All in all, then, for the first half of the film, the only times Stoick touches Hiccup are to save his life, hold him away and yell at/about him, shove him, drag him, and correct his posture to look like a “better” Viking. And through this you can see that, while Stoick certainly cares about how his son is doing, he is incredibly disappointed and frustrated that Hiccup differs from him. There is no seen emotional support coming from him regarding his son’s struggles. 

Unfortunately, we know from Stoick’s conversation with Gobber that he genuinely cares about his son - he just does not know how to handle him. And thus all his body language comes off incorrectly, only worsening situations between himself and Hiccup.

Eye Contact

Stoick oscillates between never looking at his son – such as when he drags Hiccup away from his mess at the start of the film – or staring too intently at him. If even the eye contact between father and son is dysfunctional, of course there is no way the two of them can connect, listen to one another, and understand each other. The first time the eye contact between the two actually is casual and normal is none other than the final scene of the movie. All other times consist of either cumbersome conversations, uncomfortably confrontations, or incredibly intent remarks.

Doing Well in the Dragon Ring

Upon learning Hiccup is succeeding in Dragon Training, Stoick shifts from being an awkward, frustrated, disappointed dad into an awkward, overly excited father. When he visits Hiccup in the shop, Stoick overflows with energy.

We cannot extrapolate exactly how Stoick and Hiccup interacted during more pleasant moments, but one line within this scene suggests that they rarely have any positive memorable interactions – “With you doing so well in the ring, we finally have something to talk about.” This shows that, for all Stoick loves his son, the two of them are so divided they cannot talk to each other at all. In fact, in one of the deleted scenes, when Stoick was about to sail away on a dragon hunt, Gobber had to stand as an intermediary between Stoick and Hiccup and phrase what the other was thinking but not saying.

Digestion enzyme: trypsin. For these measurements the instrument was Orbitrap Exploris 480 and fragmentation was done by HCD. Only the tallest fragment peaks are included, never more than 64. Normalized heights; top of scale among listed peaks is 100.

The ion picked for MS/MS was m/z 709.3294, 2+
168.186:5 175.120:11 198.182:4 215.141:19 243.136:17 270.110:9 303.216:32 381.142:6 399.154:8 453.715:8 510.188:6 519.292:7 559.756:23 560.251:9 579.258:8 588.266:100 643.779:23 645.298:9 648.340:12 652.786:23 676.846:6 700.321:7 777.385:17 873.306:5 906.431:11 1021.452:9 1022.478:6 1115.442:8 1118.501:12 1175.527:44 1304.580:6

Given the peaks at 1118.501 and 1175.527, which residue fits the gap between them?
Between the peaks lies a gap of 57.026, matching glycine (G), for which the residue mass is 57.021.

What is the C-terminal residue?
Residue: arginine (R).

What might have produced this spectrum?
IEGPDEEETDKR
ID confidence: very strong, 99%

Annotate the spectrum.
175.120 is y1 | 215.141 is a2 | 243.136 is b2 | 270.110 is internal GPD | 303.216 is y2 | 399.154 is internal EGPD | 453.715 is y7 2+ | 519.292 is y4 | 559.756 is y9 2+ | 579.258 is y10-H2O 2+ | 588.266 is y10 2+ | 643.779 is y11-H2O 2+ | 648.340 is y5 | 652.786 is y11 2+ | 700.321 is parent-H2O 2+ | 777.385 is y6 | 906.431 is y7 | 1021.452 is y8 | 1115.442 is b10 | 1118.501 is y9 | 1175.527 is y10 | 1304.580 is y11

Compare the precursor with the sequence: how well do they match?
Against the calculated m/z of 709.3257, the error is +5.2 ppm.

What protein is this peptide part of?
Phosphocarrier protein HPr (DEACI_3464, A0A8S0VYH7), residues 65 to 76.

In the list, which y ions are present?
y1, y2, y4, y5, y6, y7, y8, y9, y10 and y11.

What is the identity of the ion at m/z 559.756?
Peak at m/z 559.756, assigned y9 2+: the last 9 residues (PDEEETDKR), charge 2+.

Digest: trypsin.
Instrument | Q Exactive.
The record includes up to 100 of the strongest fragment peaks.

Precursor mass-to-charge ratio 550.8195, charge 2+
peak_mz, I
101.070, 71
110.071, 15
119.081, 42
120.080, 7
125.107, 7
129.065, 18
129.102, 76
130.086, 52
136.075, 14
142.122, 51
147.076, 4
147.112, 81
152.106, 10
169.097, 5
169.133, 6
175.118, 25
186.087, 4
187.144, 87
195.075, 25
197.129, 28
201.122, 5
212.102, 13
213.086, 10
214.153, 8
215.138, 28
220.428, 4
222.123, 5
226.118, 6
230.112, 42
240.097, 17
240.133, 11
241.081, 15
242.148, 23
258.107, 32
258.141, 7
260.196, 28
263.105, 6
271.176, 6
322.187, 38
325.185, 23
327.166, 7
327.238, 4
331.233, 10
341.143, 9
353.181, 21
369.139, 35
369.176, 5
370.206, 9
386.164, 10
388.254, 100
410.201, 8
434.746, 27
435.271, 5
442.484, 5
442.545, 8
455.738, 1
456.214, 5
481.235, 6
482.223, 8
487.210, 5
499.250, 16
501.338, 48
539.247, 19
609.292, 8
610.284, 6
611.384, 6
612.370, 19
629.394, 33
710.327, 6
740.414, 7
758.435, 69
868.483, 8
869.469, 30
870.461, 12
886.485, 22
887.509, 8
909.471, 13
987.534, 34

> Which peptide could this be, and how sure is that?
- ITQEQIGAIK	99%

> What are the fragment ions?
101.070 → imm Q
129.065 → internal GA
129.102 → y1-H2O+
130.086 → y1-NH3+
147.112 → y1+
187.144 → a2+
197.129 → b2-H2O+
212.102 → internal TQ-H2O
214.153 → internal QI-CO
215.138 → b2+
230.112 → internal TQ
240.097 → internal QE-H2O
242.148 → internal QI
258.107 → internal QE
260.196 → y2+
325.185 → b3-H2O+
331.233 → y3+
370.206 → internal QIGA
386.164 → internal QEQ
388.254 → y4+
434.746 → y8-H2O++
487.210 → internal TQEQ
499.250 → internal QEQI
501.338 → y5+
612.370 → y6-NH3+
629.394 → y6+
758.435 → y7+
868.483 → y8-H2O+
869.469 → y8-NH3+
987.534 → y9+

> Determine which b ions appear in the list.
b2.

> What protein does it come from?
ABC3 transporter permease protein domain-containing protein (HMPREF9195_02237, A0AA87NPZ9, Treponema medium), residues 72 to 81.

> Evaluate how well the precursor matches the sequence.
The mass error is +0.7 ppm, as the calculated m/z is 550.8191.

All this suggests that father and son almost never have uplifting father and son interactions. Hiccup probably feels startled and uncomfortable because he is not used to seeing his father direct such positive energy toward him - in fact, his first sentence to Stoick is, “Gobber isn’t here” - which could not only indicate Hiccup does not want Stoick to see his Night Fury drawings, but that Stoick’s usually visits the smithy specifically for Gobber, not his son.

And Stoick is ecstatic about finally being able to relate to his son. We see the first “friendly” instance of physical interaction, but even that, I feel, represents how Stoick and Hiccup do not yet understand each other. Stoick, excited, hits Hiccup across the shoulder so hard his son tumbles backwards and falls. It is a violent (if well-intended) hit, just as the sport of killing dragons is violent. It might be a friendly gesture, but it also is just as rough as Stoick yanking Hiccup off his feet or pulling his unwilling son across the village.


It is interesting that for all Stoick hunkers down and excitedly tries to relate to his son in this scene, we still see father and son still are physically distanced from another. If there were any time in the first half of the movie for them to be proximally close, it would be now. Yet it never happens. Stoick, even scooting forward in his chair and leaning in eagerly to talk to Hiccup about killing dragons, still is very far from his son. The two of them are trying, but even their relatively large distance from each other shows that no connections truly have yet been made.



The last thing to note about this interaction (see the gif above) is the awkwardness at the end of the conversation. It is the awkwardness of a failed friendly interaction, and it is the awkwardness of a father completely incapable of dealing with his son on a personal level. Stoick’s eye contact shoots everywhere to all corners of the room, barely resting on his son, and cumbersomely staggers out the door and knocks into some weapons Gobber has left right outside.

After the Kill Ring


Hiccup and Stoick are at their worst following the Kill Ring scene, and every second of their interactions together manifests Stoick’s raw emotions. Stoick is so pent up with shock and rage that he cannot stand still like he does in other scenes. Rather, he constantly agitatedly paces – again, this avoids eye contact with Hiccup – and when he does turn toward his son, it is to advance forward almost as though he were attacking his dragon enemies. Hiccup continuously backs away from his own father, but Stoick keeps pressing forward, eyes bulging, intently staring, pushing for more information regarding the dragons, retaliating against his son’s inexcusable actions. This shows two things simultaneously: Stoick’s determination to end the dragon species, as well as his fury against Hiccup.